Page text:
Palestine at the UN: Mixed Messages

By David Pollock

On November 29, the anniversary of the 1947 UN General Assembly vote to partition the British Mandate of Palestine into "an Arab state and Jewish state," the assembly will vote on a new draft resolution recognizing Palestine as a nonmember observer state. A majority vote in favor is all but guaranteed given the near-automatic support from the nonaligned and Islamic blocs and some other delegations.

But in presenting the draft, Mahmoud Abbas and the Palestinian Authority are defying U.S. and Israeli objections to this unilateral move. It fails the test of resolving all issues only by mutual agreement with Israel and could further complicate future negotiations. In addition, enhanced UN status could open the door to attempts at pressing Palestinian demands through such bodies as the International Criminal Court and International Court of Justice rather than through peace talks with Israel.

At the same time, the draft resolution once again puts the PA, along with the entire UN General Assembly, on record as endorsing "the vision of two states, an independent, sovereign, contiguous, and viable State of Palestine, living side by side in peace and security with Israel." This is significant -- especially now, when the rival Hamas movement in Gaza, despite its new ceasefire with Israel, continues to reject the very idea of peace. Both the Israeli and U.S. governments, by contrast, have previously declared their acceptance of the two-state solution.

Some important UN members, such as Britain, have reportedly suggested certain reasonable improvements to the existing draft. One key suggestion is to insert an explicit commitment to resume negotiations with Israel promptly and unconditionally. Another useful improvement would be a Palestinian commitment to refrain from new applications for membership in certain UN subsidiaries -- or at least to refrain from exploiting their new status to practice "lawfare," or legalistic assaults, against Israel in lieu of peace negotiations.

Unfortunately, the latest unofficial accounts indicate that the Palestinians are still refusing these friendly amendments. An alternative might be more general language committing to resolve all issues only through peaceful negotiations. Another possibility would be a side letter or similar understanding to that effect, even if not included in the text of the resolution.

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A different but equally helpful set of improvements would be to remove language inconsistent with other, more constructive clauses. For example, one clause toward the end of the preamble affirms "the need for a way to be found through negotiations to resolve the status of Jerusalem as the capital of two states." This implicitly recognizes, for the first time in such a formal document, at least part of the city as Israel's capital. It also accepts the requirement of negotiating this issue rather than simply demanding Jerusalem, or even just East Jerusalem, as the Palestinian capital.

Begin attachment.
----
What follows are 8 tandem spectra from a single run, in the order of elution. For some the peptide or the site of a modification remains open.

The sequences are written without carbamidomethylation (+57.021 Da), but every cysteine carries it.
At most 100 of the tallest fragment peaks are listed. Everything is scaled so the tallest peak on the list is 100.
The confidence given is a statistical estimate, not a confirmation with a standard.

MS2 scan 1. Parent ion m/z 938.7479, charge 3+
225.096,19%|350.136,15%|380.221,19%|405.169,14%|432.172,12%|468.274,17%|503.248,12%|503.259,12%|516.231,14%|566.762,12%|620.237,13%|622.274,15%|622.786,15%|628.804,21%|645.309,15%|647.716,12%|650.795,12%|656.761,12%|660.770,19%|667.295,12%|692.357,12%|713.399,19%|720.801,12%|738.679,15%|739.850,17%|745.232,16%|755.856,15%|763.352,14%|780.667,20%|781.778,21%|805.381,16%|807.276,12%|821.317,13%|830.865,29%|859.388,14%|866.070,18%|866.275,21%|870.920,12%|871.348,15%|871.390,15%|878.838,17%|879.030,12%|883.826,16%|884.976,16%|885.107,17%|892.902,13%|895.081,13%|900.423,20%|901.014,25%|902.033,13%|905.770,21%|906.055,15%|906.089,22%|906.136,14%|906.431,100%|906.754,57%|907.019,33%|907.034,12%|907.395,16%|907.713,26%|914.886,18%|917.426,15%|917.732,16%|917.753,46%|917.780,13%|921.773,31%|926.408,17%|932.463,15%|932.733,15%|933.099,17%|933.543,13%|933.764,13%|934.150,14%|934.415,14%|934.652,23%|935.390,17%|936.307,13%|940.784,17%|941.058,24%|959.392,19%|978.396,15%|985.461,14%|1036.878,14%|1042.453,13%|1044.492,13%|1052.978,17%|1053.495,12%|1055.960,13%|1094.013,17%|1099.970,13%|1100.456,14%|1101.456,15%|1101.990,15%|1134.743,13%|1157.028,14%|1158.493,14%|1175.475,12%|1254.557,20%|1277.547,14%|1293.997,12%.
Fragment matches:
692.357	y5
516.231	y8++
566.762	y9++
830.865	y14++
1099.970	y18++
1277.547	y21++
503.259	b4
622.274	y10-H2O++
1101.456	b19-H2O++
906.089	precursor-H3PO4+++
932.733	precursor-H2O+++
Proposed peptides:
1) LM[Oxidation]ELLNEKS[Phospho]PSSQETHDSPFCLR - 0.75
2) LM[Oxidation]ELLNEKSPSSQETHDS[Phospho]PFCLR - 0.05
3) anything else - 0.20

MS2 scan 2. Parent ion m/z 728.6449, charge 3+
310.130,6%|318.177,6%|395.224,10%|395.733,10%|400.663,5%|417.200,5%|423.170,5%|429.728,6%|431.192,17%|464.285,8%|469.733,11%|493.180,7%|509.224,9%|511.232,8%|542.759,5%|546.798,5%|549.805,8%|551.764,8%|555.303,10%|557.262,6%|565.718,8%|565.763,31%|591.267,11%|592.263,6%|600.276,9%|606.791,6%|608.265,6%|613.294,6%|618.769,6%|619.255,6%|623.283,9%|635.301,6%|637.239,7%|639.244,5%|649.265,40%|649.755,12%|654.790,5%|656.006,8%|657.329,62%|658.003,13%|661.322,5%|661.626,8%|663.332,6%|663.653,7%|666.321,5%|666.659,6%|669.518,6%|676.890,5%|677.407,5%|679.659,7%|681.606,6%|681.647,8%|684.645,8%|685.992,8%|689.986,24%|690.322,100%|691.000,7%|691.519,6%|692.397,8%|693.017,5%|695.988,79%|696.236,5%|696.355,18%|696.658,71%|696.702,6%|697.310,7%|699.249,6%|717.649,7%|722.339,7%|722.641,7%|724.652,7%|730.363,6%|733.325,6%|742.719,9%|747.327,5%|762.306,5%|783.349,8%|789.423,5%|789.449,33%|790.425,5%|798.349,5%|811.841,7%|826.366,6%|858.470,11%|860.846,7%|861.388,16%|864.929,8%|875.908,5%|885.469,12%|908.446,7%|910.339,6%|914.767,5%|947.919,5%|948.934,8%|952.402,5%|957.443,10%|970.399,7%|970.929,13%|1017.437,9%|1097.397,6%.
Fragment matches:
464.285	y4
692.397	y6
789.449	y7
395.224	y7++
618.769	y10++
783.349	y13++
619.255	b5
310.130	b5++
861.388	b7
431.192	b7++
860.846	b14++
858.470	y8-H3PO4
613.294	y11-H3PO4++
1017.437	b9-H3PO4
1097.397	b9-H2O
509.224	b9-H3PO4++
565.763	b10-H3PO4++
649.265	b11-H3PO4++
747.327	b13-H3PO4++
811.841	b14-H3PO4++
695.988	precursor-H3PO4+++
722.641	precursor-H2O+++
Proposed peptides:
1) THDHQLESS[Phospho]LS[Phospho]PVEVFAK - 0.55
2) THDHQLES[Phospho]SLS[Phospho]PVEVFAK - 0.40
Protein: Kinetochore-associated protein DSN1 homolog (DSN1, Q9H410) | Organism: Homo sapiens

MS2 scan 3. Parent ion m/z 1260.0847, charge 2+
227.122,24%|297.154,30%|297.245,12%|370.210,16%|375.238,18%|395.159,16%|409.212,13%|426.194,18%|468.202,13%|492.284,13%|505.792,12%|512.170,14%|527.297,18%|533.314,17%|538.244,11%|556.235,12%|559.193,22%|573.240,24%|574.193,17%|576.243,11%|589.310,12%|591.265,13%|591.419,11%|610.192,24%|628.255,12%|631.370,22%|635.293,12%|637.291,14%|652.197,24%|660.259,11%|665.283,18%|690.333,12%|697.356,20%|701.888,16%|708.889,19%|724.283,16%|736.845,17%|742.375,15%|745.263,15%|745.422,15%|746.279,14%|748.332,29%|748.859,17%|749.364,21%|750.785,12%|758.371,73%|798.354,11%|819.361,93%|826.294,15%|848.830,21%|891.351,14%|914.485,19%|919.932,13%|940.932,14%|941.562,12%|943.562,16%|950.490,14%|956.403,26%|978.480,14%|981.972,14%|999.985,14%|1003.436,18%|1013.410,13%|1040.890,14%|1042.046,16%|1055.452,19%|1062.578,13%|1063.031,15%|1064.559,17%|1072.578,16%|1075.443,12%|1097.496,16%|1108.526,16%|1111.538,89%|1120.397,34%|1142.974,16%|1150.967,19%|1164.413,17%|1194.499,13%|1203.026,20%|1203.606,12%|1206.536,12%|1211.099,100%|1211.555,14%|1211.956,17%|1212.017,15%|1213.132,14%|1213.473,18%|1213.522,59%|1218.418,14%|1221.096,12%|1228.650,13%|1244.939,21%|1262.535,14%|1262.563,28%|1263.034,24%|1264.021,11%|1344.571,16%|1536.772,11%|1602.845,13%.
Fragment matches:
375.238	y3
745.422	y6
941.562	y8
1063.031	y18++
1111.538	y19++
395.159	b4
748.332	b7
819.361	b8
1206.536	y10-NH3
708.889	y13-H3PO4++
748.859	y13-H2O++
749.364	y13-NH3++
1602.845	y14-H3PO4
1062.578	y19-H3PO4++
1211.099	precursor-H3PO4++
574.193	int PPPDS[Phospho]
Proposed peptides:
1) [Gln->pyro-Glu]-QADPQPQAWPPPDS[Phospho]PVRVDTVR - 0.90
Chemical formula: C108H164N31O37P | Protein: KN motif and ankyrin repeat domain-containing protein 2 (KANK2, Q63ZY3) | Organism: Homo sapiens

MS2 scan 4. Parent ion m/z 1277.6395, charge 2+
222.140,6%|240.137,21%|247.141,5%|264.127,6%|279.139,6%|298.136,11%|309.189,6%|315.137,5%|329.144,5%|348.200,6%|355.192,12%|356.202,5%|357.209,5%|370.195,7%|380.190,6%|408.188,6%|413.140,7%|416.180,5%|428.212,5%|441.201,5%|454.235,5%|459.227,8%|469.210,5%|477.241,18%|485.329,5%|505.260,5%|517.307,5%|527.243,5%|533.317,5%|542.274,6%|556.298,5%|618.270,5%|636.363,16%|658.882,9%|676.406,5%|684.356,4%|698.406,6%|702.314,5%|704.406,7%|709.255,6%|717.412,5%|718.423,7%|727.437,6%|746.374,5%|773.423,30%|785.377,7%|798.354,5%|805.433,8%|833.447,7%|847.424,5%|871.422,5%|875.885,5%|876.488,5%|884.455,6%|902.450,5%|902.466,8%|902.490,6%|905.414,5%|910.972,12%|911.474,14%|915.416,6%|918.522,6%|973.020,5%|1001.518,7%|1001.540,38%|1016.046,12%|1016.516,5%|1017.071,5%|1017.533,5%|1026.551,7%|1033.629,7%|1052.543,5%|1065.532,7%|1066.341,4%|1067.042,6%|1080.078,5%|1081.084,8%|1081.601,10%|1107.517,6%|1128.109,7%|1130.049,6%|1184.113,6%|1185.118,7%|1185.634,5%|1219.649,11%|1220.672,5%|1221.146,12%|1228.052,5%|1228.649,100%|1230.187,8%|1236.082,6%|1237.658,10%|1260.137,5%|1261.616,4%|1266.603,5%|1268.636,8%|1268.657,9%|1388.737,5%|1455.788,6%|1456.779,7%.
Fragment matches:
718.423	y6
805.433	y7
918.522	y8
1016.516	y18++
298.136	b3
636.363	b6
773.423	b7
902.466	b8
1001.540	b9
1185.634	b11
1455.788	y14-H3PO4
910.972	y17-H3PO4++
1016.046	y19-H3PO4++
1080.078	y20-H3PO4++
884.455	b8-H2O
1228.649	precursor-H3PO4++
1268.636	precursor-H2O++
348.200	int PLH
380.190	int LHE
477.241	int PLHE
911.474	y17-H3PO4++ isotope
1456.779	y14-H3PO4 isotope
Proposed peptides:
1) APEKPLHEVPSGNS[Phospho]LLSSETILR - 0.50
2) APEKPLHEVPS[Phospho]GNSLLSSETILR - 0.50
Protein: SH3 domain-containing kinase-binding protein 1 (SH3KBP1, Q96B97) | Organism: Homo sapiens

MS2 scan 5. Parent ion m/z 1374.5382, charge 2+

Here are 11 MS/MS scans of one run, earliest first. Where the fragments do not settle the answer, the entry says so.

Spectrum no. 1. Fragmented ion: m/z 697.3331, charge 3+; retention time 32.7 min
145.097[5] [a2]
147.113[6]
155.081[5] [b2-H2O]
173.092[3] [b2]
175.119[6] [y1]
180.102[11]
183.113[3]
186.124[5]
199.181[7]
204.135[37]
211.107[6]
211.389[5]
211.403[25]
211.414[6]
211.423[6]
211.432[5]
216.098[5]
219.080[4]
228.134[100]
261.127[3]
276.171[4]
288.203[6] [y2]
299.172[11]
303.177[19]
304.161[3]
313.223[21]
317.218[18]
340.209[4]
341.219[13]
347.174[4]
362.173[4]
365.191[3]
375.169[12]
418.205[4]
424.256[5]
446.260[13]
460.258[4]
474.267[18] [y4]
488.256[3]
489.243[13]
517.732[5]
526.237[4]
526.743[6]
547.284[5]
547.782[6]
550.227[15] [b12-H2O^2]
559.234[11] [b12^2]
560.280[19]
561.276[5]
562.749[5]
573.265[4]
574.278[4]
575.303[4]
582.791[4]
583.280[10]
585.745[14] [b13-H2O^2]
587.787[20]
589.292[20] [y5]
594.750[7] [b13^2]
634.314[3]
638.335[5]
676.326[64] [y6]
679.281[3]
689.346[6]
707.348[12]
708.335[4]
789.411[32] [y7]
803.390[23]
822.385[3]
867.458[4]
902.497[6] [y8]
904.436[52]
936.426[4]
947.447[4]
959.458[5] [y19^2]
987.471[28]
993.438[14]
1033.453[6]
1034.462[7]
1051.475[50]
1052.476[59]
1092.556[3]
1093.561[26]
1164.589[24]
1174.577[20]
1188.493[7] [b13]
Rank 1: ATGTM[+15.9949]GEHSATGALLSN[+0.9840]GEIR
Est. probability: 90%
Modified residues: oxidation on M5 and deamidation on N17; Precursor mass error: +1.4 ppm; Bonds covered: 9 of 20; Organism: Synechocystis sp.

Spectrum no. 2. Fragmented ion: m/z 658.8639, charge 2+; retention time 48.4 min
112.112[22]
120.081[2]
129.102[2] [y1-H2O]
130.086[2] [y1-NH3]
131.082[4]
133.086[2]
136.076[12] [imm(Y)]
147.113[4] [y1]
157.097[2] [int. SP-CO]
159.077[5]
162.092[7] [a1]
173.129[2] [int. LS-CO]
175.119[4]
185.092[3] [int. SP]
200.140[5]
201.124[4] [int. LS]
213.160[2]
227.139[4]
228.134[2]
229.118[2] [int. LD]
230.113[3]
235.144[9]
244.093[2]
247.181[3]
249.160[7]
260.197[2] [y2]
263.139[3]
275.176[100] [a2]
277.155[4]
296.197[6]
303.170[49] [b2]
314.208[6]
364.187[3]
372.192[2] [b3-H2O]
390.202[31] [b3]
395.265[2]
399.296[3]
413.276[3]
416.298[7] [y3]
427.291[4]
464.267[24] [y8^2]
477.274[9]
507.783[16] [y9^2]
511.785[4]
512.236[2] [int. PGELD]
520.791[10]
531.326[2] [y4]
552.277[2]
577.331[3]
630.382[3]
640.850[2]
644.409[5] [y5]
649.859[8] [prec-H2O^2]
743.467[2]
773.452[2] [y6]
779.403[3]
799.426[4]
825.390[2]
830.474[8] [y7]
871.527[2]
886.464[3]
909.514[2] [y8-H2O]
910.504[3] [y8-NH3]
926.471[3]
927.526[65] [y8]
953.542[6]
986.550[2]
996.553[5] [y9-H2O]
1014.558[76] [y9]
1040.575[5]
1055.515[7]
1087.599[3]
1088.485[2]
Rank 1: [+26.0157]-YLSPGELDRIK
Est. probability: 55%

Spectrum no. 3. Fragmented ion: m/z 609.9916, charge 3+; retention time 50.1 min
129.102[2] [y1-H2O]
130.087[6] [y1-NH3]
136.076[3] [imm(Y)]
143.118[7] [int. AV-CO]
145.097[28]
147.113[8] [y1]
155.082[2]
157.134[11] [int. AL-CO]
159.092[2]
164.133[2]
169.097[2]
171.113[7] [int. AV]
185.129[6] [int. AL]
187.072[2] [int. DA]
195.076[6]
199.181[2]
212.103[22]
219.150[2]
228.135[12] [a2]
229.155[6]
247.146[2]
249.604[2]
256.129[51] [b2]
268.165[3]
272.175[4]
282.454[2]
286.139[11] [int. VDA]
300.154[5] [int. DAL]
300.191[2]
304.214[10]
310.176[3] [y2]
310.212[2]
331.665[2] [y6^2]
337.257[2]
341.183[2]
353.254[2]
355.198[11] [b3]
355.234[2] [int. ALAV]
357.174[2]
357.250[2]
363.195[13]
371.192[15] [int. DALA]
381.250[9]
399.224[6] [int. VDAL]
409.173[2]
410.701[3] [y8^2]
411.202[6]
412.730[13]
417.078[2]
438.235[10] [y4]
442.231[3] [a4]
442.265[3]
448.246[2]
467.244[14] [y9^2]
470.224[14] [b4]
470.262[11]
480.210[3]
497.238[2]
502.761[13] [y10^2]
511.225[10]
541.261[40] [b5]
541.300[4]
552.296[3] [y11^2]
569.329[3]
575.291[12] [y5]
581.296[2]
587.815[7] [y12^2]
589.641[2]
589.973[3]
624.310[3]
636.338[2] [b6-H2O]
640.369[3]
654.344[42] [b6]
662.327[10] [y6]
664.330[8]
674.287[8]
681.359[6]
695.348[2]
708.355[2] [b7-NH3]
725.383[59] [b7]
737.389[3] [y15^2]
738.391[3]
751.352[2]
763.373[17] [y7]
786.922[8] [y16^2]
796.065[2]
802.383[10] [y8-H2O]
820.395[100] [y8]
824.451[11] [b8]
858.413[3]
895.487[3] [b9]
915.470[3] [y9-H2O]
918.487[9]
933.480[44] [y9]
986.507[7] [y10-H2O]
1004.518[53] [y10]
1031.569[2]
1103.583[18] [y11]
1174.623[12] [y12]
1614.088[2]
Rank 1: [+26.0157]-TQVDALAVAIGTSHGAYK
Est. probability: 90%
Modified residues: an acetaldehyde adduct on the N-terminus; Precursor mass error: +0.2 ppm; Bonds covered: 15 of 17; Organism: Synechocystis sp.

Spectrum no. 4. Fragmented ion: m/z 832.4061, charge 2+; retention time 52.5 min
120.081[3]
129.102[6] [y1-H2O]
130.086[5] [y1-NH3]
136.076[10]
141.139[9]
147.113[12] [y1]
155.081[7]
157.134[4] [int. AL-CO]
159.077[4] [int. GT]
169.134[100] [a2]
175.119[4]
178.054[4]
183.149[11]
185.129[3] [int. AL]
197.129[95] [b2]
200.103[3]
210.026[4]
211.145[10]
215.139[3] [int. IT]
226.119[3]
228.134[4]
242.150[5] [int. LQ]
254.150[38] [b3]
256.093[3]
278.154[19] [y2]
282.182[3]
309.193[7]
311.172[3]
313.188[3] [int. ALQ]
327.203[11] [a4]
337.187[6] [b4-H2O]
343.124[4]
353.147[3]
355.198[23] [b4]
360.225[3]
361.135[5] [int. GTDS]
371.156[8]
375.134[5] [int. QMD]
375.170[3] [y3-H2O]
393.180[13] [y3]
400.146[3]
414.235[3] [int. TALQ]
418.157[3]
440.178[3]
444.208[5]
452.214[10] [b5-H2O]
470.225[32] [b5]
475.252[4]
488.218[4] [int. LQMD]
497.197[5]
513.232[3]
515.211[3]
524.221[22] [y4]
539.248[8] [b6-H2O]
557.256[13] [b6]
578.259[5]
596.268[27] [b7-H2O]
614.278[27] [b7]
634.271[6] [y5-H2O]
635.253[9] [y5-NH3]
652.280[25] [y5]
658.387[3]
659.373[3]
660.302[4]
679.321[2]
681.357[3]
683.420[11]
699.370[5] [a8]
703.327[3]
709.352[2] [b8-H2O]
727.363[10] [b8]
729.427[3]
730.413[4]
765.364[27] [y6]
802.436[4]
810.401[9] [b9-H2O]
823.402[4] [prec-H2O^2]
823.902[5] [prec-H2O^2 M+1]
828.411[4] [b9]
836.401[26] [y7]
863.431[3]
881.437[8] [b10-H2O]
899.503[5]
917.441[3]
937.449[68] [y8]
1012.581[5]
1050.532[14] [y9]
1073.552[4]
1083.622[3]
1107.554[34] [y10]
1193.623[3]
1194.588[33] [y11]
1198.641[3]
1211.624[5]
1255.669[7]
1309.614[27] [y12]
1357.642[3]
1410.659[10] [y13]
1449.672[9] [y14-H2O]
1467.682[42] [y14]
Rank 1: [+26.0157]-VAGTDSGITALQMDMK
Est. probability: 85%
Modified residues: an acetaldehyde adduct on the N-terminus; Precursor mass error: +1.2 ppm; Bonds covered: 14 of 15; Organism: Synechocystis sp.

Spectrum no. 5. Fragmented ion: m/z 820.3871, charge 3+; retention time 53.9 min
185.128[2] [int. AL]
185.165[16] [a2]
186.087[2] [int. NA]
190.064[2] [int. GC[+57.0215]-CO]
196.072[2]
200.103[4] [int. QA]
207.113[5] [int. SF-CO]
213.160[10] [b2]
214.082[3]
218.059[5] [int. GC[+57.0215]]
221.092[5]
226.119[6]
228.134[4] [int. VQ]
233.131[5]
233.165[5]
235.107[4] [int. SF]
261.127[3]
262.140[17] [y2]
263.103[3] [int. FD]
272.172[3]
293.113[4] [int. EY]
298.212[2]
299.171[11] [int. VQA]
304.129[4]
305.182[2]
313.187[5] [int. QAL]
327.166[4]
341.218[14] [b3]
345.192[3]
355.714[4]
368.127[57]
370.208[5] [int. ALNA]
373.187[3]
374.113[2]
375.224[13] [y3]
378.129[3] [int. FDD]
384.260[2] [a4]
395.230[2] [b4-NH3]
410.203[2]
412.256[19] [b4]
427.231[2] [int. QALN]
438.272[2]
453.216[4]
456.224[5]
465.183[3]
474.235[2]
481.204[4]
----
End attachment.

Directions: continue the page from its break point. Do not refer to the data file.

More broadly, draft paragraph 5 recognizes the possibility of territorial adjustments "on the basis of the pre-1967 borders, with delineation of borders to be determined in final status negotiations." And paragraph 6 expresses "the urgent need for the resumption and acceleration of negotiations within the Middle East peace process." These are relatively positive formulations.

Other clauses, however, contradict all of the above by prejudging the issues of borders, Jerusalem, refugees, and settlements, as well as the overall outcome of negotiations. Amending or deleting such language would be a step forward. Otherwise the entire resolution, as it stands, is literally illogical, not to mention potentially harmful.

Conversely, some conceivable last-minute changes to the draft would only make matters worse. In that category falls any mention of Hamas, "resistance," or potential penalties for noncompliance. Such late additions would only push the prospect of productive negotiations, and of meeting legitimate Palestinian and Israeli aspirations for peace and security, even further away.

Regardless of how the exact wording and the vote turn out, much will depend on the follow-up. If the Palestinians fulfill their announced intention to return to peace talks with Israel in good faith, with no artificial preconditions or deadlines attached, that would certainly be welcome. If, however, their next step is to file international lawsuits against Israel, or to maintain their insistence on concessions from Israel even before they sit down at the negotiating table, it would simply confirm the worst judgments about their current UN gambit. The United States should make abundantly clear that its continued engagement -- including any aid or political support -- will depend upon which of those two courses the PA chooses to pursue.

David Pollock is the Kaufman fellow at The Washington Institute.

This Policy Alert was originally published at The Washington Institute and is republished with permission.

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